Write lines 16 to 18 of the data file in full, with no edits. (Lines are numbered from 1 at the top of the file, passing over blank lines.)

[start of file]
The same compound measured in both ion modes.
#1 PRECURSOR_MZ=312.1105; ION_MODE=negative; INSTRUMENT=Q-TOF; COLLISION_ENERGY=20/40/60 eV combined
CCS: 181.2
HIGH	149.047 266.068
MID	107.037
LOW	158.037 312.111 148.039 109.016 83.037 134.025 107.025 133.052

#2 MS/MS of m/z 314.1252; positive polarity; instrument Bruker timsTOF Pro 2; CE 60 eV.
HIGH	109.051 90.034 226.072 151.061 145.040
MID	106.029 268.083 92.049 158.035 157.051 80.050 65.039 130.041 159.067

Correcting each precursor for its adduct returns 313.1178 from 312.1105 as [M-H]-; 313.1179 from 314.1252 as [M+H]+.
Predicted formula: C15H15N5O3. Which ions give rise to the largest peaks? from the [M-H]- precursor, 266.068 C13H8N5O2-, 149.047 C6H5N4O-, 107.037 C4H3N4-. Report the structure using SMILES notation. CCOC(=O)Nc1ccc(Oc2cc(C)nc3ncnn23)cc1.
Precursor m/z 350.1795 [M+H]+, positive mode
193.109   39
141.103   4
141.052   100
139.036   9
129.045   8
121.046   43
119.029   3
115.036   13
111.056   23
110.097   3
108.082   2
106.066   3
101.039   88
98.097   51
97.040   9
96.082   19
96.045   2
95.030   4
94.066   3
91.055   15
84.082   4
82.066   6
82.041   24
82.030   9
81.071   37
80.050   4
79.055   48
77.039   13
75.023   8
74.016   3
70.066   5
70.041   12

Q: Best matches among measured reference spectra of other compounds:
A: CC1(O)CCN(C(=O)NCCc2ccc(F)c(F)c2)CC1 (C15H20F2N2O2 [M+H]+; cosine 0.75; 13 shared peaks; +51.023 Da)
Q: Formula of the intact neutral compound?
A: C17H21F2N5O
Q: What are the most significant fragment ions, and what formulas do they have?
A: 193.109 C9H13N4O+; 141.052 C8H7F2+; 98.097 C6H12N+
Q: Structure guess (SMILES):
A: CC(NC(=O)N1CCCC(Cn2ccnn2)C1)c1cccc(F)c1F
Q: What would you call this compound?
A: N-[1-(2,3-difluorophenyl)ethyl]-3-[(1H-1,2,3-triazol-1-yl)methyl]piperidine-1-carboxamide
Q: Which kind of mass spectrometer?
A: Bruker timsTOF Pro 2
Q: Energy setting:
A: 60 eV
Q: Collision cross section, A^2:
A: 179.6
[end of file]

139.036   9
129.045   8
121.046   43